Anu Garg from A Word A Day once noted: “If you speak English, you know a little of more than a hundred languages. That’s because English has borrowed words from so many languages around the world.”
Generally, these words are commonly known and easily understood. In most cases, the original language is unknown to the speaker, writer, or reader – and they are merely assumed to be English words.
Some words, though, are in a state of transition, with their roots clearly in another language and their current usage only somewhat comprehended by English speakers. However, given time, these words will increasingly be understood by the English-speaking masses.
A few years ago at a conference, I met a man whose language of birth was Spanish. His accented English was quite clear and understandable, yet he would occasionally interject a Spanish word into our conversations. Each time he did so, he apologized. Yet each time, I also understood what he was saying. These words were in a state of transition. One day they will become common for those of us who speak English.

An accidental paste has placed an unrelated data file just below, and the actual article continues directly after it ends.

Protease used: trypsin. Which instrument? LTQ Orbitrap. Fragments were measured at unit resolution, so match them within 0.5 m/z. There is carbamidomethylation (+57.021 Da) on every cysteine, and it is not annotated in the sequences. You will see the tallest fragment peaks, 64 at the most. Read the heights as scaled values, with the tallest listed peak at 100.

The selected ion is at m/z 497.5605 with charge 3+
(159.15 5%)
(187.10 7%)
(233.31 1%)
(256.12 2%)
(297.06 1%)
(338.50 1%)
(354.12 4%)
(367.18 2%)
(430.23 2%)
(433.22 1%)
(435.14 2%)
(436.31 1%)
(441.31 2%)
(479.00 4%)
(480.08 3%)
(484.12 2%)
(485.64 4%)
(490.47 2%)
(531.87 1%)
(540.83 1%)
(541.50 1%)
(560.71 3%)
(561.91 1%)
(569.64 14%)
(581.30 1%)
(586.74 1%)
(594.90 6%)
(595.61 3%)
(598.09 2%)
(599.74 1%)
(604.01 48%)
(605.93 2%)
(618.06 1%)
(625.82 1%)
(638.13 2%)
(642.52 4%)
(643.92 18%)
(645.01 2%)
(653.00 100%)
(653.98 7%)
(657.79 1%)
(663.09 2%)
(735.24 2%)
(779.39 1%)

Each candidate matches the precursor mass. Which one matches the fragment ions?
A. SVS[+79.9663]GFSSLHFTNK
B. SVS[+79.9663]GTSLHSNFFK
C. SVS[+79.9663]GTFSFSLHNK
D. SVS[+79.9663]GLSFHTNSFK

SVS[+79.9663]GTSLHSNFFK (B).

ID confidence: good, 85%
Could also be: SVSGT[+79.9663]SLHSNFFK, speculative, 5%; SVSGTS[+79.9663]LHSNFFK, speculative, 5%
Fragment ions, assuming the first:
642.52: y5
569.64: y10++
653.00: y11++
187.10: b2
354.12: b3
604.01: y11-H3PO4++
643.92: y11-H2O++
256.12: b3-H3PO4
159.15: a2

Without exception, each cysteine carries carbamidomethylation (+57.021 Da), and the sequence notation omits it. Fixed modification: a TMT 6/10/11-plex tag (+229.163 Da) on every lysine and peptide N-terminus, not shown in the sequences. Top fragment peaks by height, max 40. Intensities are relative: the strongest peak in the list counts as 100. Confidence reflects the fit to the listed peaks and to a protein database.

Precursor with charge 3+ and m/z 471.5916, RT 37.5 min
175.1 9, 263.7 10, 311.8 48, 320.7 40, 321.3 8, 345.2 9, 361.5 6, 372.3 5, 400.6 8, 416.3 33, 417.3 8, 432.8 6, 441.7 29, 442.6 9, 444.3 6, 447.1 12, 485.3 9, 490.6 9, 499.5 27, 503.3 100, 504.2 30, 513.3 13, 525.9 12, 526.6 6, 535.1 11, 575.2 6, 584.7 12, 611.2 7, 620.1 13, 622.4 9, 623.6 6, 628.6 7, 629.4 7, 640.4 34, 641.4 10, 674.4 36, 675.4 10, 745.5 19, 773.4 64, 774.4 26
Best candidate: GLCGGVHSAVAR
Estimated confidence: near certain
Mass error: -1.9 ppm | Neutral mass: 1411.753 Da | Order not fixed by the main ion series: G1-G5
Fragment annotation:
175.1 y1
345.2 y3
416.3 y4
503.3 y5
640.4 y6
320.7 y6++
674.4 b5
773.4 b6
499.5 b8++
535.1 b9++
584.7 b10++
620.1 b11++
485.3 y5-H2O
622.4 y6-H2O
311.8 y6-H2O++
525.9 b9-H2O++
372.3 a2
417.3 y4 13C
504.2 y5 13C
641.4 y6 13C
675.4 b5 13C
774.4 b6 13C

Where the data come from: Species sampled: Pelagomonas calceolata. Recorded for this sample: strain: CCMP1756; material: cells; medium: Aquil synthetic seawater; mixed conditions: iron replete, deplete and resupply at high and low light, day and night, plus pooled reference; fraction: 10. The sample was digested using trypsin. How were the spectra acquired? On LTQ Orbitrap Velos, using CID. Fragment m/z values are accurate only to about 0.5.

Although this is fine for informal verbal communication, the question is, should we use such words in our writing? Although doing so presents readers with a chance to increase their vocabularies, it also runs the risk of irritating them.
As for me, an example is French. I do not speak French, and I am quite annoyed when I encounter a French word in my reading. These are not French words that have made their way into the English language, and I’m not even sure if they are in a state of transition. What I suspect—either right or wrong—is that the author is trying to show off. And that irritates me further.
Peter Lyle DeHaan, PhD, is an author, blogger, and publisher with over 30 years of writing and publishing experience. Check out his book The Successful Author for insider tips and insights.